Search Results

Black Political Leadership During Reconstruction

Description: The key to Reconstruction for both blacks and whites was black suffrage. On one hand this vote made possible the elevation of black political leaders to positions of prominence in the reorganization of the South after the Civil War. For southern whites, on the other hand, black participation in the Reconstruction governments discredited the positive accomplishments of those regimes and led to the evolution of a systematized white rejection of the black as a positive force in southern politics. For white contemporaries and subsequent historians, the black political leader became the exemplar of all that was reprehensible about the period. Stereotyped patterns, developed to eliminate black influence, prevented any examination of the actual role played by these men in the reconstruction process. This study is partially a synthesis of recent scholarly research on specific aspects of the black political role and the careers of individual political leaders. Additional research included examination of a number of manuscript collections in the Library of Congress and the Southern Historical Collection at the University of North Carolina, state and federal government documents, and contemporary newspapers. On the basis of all these sources, this study evaluates the nature of black political leadership and its impact on the reconstruction process in all the ten states which were subject to the provisions of congressional reconstruction legislation. The topic is developed chronologically, beginning with the status of blacks at the end of the Civil War and their search for identity as citizens. Black leadership emerged early in the various rallies and black conventions of 1865 and early 1866. With the passage in March 1867 of reconstruction legislation establishing black suffrage as the basis for restoration of the former Confederate states, black leaders played a crucial role in the development of the southern Republican party and the registration of ...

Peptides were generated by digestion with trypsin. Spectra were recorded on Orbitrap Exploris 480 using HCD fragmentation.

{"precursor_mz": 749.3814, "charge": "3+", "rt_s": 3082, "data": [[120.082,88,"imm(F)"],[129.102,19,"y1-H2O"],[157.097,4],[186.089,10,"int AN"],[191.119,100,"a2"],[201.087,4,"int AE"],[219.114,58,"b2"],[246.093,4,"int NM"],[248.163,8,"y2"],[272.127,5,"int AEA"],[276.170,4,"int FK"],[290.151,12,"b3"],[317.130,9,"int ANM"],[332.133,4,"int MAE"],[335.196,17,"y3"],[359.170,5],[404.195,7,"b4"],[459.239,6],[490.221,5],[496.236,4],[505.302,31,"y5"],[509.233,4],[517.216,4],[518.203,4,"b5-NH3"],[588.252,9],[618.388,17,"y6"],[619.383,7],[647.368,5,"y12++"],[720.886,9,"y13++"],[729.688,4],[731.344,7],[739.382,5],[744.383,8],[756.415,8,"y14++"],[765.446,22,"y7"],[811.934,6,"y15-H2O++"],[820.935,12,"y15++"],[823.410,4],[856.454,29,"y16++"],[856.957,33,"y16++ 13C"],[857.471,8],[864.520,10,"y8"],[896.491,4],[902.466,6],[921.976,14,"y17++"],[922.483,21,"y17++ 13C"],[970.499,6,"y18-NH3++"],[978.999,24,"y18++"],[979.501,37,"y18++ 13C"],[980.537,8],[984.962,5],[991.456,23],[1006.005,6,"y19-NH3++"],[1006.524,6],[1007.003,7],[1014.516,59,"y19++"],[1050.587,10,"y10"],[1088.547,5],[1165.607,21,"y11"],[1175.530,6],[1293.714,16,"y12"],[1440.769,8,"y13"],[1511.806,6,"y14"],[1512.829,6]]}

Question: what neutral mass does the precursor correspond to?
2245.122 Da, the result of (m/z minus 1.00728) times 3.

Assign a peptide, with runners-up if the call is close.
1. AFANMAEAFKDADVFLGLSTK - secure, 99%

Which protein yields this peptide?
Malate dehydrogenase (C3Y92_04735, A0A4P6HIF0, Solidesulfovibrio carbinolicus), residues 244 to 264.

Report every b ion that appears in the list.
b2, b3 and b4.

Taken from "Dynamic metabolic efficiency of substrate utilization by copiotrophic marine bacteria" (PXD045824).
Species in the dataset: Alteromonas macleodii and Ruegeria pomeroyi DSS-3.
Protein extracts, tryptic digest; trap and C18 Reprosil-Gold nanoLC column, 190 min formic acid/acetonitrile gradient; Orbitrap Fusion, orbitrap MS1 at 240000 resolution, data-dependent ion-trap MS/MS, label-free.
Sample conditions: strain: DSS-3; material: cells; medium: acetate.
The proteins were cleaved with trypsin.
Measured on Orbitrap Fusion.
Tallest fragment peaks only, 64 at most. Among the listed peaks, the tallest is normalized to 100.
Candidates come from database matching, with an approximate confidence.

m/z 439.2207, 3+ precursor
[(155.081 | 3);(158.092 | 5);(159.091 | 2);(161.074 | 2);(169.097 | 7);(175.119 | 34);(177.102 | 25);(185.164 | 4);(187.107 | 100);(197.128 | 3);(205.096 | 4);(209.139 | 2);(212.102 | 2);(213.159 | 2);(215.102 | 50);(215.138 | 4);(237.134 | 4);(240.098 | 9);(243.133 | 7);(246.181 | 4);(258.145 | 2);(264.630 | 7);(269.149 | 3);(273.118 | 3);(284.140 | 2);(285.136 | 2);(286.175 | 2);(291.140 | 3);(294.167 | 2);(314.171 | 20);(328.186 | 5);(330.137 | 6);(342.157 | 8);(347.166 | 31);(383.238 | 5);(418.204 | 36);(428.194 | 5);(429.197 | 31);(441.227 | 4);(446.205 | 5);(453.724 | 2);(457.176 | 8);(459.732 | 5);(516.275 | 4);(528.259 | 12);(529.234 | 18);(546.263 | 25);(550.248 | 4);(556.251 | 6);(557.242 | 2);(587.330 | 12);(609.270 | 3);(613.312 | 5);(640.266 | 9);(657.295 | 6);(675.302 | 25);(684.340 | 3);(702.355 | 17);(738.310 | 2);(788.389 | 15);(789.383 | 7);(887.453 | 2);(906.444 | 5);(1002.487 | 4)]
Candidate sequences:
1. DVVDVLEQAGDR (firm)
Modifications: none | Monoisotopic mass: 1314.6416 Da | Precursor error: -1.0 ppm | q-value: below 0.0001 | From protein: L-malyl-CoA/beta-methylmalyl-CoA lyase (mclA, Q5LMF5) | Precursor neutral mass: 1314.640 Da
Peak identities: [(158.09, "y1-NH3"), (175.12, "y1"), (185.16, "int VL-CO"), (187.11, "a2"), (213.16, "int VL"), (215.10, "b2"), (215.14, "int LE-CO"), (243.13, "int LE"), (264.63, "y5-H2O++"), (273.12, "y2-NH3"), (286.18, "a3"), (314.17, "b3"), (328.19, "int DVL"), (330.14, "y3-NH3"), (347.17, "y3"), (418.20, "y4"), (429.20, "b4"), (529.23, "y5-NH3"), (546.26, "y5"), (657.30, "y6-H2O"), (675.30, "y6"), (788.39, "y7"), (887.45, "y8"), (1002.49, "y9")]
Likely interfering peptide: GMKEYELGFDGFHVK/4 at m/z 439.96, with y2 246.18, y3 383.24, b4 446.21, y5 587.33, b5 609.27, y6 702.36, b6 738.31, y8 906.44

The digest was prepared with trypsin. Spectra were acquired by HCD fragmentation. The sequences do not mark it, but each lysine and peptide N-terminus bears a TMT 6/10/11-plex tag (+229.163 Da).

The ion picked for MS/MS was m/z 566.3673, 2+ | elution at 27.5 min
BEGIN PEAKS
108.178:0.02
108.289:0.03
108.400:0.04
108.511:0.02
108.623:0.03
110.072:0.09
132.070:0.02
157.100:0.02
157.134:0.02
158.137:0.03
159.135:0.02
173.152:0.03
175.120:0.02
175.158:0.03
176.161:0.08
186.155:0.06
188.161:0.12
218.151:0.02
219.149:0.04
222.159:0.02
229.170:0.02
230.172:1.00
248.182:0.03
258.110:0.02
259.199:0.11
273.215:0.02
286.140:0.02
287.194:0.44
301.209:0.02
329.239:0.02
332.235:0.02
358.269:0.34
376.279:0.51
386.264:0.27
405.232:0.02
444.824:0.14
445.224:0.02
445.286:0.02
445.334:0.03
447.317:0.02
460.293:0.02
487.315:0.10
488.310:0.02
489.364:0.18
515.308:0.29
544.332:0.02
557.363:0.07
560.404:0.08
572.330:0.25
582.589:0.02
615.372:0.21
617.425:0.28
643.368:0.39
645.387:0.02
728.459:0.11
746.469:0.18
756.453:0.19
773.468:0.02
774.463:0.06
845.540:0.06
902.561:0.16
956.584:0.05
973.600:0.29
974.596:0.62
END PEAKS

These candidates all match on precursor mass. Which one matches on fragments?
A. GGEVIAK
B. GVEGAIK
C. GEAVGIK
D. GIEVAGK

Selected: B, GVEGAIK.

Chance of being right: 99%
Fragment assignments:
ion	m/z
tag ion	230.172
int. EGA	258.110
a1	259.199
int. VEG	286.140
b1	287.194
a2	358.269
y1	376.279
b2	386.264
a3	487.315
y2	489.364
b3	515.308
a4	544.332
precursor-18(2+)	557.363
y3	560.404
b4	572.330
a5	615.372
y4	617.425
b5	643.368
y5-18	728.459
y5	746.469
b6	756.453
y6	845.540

Date: August 1974
Creator: Brock, Euline Williams
Partner: UNT Libraries

Oral History Interview with Euline Brock, December 1, 1988

Description: Interview with college professor and community activist Euline Brock, from Denton, Texas. In the interview, which is a follow-up to her earlier recollections, Brock continues to discuss the activities of the Denton Christian Women's Inter-Racial Fellowship during the 1960's and 1970's.
Access: This item is restricted to UNT Community Members. Login required if off-campus.
Date: December 1, 1988
Creator: Byrd, Richard & Brock, Euline
Partner: UNT Oral History Program

Oral History Interview with Euline Brock, October 27, 1987

Description: Interview with Professor Euline Brock, community activist from Denton, Texas. In the interview, Brock discusses her experiences concerning the activities of the Denton Christian Women's Inter-Racial Fellowship during the 1960s and 1970s. She also comments on the early days of the organization, her personal experiences with discrimination, Denton's white power structure, the desegregation of public schools and facilities, the group's first meeting, political activities, urban renewal, and street paving in the African-American section of Denton.
Access: This item is restricted to UNT Community Members. Login required if off-campus.
Date: October 27, 1987
Creator: Byrd, Richard; Harris, Jane; Lohr, Mary & Brock, Euline
Partner: UNT Oral History Program